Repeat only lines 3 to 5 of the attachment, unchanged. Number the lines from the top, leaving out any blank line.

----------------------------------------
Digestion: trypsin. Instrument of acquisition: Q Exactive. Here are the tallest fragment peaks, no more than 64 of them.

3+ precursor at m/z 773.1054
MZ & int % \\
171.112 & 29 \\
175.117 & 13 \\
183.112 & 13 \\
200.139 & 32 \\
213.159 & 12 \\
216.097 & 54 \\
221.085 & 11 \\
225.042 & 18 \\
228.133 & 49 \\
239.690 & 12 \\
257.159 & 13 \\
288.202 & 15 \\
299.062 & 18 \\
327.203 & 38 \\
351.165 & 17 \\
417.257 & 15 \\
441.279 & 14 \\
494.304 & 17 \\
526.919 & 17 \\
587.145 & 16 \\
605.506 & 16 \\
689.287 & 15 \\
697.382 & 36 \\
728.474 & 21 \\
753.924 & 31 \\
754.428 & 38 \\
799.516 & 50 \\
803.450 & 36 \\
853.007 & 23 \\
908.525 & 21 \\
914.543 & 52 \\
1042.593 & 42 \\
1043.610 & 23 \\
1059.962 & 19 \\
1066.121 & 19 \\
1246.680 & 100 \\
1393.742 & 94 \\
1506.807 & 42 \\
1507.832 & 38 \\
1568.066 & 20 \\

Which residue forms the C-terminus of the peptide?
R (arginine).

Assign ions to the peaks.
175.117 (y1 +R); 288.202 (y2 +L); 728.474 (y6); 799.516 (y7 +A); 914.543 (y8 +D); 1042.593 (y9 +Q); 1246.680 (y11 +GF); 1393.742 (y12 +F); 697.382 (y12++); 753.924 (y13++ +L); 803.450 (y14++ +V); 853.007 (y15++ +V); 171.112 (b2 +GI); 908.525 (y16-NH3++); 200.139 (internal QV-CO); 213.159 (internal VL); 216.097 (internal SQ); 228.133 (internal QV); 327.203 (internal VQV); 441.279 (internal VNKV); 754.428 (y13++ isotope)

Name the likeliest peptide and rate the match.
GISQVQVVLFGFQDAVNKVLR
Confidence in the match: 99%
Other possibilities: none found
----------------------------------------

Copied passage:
MZ & int % \\
171.112 & 29 \\
175.117 & 13 \\